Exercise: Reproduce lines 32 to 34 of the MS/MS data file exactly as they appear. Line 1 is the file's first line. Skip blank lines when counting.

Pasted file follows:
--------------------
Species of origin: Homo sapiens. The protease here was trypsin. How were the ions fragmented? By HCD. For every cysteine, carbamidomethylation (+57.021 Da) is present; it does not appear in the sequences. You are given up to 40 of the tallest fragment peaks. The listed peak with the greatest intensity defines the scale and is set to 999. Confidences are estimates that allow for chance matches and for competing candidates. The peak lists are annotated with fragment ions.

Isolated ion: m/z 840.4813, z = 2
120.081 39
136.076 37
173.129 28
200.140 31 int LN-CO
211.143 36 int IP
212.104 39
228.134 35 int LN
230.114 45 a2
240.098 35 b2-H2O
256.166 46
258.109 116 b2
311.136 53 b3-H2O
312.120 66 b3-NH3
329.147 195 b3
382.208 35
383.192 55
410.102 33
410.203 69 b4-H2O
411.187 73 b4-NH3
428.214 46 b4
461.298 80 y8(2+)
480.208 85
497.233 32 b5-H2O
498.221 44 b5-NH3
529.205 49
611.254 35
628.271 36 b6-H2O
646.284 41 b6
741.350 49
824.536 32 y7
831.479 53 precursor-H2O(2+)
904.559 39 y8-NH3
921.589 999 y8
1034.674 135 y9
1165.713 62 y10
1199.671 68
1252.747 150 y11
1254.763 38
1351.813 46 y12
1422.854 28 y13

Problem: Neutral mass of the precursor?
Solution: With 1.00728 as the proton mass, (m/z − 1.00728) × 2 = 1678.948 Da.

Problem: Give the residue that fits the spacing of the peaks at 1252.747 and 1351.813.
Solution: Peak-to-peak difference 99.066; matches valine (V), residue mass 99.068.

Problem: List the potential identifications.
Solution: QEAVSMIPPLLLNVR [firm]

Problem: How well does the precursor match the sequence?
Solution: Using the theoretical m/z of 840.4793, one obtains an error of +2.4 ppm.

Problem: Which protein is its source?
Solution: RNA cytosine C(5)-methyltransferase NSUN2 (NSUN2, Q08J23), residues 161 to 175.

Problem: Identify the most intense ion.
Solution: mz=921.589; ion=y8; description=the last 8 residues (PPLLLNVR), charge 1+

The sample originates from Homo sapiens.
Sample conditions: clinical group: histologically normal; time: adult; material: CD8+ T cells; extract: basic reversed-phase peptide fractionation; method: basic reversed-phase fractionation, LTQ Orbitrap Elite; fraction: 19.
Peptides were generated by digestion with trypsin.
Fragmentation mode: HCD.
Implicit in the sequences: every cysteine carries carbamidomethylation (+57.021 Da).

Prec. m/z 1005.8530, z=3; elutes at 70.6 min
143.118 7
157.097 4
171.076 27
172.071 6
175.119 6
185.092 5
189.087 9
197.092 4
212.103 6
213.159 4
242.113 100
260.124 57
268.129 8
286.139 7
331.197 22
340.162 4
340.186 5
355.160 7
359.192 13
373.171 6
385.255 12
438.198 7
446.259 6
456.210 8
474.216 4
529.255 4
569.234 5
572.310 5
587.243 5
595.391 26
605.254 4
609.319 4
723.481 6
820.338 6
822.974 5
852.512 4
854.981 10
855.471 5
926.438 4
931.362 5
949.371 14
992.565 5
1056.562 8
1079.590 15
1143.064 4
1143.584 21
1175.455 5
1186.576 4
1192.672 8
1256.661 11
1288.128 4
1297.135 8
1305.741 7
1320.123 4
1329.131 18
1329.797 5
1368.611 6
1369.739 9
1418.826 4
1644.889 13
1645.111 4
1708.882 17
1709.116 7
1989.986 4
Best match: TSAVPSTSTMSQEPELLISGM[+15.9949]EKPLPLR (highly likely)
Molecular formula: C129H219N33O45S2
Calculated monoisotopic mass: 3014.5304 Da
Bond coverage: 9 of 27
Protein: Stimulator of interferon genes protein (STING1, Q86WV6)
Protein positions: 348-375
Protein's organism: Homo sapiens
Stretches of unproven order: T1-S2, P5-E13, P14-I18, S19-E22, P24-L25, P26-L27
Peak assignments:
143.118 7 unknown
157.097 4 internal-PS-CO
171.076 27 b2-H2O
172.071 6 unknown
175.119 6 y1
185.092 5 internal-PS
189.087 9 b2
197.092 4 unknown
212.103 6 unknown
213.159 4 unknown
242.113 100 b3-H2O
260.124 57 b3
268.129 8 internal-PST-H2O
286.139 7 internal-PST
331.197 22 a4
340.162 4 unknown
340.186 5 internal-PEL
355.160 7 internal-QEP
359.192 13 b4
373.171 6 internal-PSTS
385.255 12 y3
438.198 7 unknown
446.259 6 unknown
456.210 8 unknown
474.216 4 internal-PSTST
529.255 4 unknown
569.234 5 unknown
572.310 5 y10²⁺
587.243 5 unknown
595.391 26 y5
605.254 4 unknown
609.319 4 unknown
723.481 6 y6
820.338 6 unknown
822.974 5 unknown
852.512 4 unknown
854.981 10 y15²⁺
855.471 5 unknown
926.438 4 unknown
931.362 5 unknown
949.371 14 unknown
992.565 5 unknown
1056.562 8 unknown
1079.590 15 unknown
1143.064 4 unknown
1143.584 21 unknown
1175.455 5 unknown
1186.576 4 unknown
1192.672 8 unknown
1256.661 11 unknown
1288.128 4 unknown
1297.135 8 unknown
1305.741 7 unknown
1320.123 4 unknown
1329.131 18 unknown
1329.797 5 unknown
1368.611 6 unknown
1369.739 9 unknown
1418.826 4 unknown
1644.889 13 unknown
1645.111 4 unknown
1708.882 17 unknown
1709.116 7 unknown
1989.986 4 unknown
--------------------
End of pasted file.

824.536 32 y7
831.479 53 precursor-H2O(2+)
904.559 39 y8-NH3